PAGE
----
Milner Street runs roughly west from Cadogan Square
, crossing Ovington Street
, Lennox Gardens
and Clabon Mews
The trustees of Mary Jane Milner owned a slip of land between Cheyne Walk
and King’s Road
The area to the south of Hans Square was occupied by a large house, The Pavilion, the gardens of which were laid out by Capability Brown. They were extensive by the middle of the 19th century.
The delightfully-named Green Lettuce Lane
connected The Pavilion via a private road to (what is now) Draycott Avenue
; the private road was almost fully developed as Milner Street by 1865; Green Lettuce Lane
is now Mossop Street
St Simon Zelotes, a grade II listed church, was built in Milner Street during 1858–59. It was designed by the architect Joseph Peacock, and is his "most complete surviving work".
Other notable buildings include 10 Milner Street, sometimes known as Stanley House a grade II listed house built by the Chelsea speculator John Todd in 1855, for his own occupation. It has been grade II listed since 1969.
|CONTRIBUTIONS TO THE LOCALITY|
Added: 25 Jan 2022 19:06 GMT
Birth of the Bluestocking Society
In about 1750, Elizabeth Montagu began hosting literary breakfasts in her home at 23 (now 31) Hill Street. These are considered the first meetings of the Bluestocking society.
Added: 17 Feb 2021 15:05 GMT
Violet Trefusis, writer, cosmopolitan intellectual and patron of the Arts was born at 2 Wilton Crescent SW1X.
Peter H Davies
Added: 17 Jun 2021 09:33 GMT
The Ethelburga Estate - named after Ethelburga Road - was an LCC development dating between 1963�’65. According to the Wikipedia, it has a "pleasant knitting together of a series of internal squares". I have to add that it’s extremely dull :)
Source: Wikipedia, the free encyclopedia
Added: 15 Feb 2021 20:25 GMT
Binney Street, W1K
Binney St was previously named Thomas Street before the 1950’s. Before the 1840’s (approx.) it was named Bird St both above and below Oxford St.
Added: 1 May 2021 16:46 GMT
Cheyne Place, SW3
Frances Faviell, author of the Blitz memoir, "A Chelsea Concerto", lived at 33, Cheyne Place, which was destroyed by a bomb. She survived, with her husband and unborn baby.
Added: 29 Nov 2022 20:53 GMT
Topham’s Hotel at 24-28 Ebury Street was called the Ebury Court Hotel. Its first proprietor was a Mrs Topham. In WW2 it was a favourite watering hole for the various intelligence organisations based in the Pimlico area. The first woman infiltrated into France in 1942, FANY Yvonne Rudellat, was recruited by the Special Operations Executive while working there. She died in Bergen Belsen in April 1945.
|LATEST LONDON-WIDE CONTRIBUTIONS TO THE PROJECT|
Added: 24 Sep 2023 19:09 GMT
My family - Roe - lived in poverty at 158 Meyrick Rd in the 1920s, moving to 18 Lavender Terrace in 1935. They also lived in York Rd at one point. Alf, Nell (Ellen), plus children John, Ellen (Did), Gladys, Joyce & various lodgers. Alf worked for the railway (LMS).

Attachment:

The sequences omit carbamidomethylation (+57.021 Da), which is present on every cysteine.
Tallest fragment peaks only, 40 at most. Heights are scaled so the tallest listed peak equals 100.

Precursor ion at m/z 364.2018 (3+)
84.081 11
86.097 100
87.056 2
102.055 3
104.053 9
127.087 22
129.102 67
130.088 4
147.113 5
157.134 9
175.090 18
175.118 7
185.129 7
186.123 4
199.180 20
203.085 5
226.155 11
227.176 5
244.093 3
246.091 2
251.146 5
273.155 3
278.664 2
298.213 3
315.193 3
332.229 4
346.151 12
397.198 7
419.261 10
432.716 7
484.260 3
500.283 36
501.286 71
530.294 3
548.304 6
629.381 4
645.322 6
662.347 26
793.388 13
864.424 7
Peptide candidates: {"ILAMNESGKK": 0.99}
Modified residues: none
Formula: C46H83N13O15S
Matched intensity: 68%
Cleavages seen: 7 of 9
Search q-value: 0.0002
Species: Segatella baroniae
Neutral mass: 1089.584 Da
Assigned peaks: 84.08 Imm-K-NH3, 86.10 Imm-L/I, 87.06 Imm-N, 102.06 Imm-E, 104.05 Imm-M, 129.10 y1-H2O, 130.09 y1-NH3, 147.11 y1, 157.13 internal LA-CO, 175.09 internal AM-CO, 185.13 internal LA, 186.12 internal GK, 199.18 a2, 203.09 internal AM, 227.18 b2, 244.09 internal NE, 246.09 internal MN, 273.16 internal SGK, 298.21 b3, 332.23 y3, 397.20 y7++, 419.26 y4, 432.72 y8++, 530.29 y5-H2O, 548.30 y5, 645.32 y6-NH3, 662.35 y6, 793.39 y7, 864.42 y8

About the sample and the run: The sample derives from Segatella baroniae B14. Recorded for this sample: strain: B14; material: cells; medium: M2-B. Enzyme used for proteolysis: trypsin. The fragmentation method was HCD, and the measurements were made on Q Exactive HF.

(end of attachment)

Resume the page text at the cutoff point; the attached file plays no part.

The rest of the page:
Added: 20 Sep 2023 21:10 GMT
I was born in the upstairs front room of 28 Tyrrell Avenue in August 1938. I was a breach birth and quite heavy ( poor Mum!). My parents moved to that end of terrace house from another rental in St Mary Cray where my three year older brother had been born in 1935. The estate was quite new in 1938 and all the properties were rented. My Father was a Postman. I grew up at no 28 all through WWII and later went to Little Dansington School
Added: 19 Sep 2023 18:10 GMT
Bombing of Arbour Square in the Blitz
On the night of September 7, 1940. Hyman Lubosky (age 35), his wife Fay (or Fanny)(age 32) and their son Martin (age 17 months) died at 11 Arbour Square. They are buried together in Rainham Jewish Cemetery. Their grave stones read: "Killed by enemy action"
Added: 8 Sep 2023 16:02 GMT
Tenant at Westbourne (1807 - 1811)
I think that the 3rd Marquess Townshend - at that time Lord Chartley - was a tenant living either at Westbourne Manor or at Bridge House. He undertook considerable building work there as well as creating gardens. I am trying to trace which house it was. Any ideas gratefully received
Added: 30 Aug 2023 10:43 GMT
The tracks through Roding Valley were opened on 1 May 1903 by the Great Eastern Railway (GER) on its Woodford to Ilford line (the Fairlop Loop).
But the station was not opened until 3 February 1936 by the London and North Eastern Railway (LNER, successor to the GER).
Source: Roding Valley tube station - Wikipedia
Added: 30 Aug 2023 09:52 GMT
Roding Valley is the quietest tube station, each year transporting the same number of passengers as Waterloo does in one day.
Added: 30 Aug 2023 09:47 GMT
The connection with Bletchley Park
The code-breaking computer used at Bletchley Park was built in Dollis Hill.
Added: 29 Aug 2023 15:25 GMT
The deepest station
At 58m below ground, Hampstead is as deep as Nelson’s Column is tall.
Source: Hampstead tube station - Wikipedia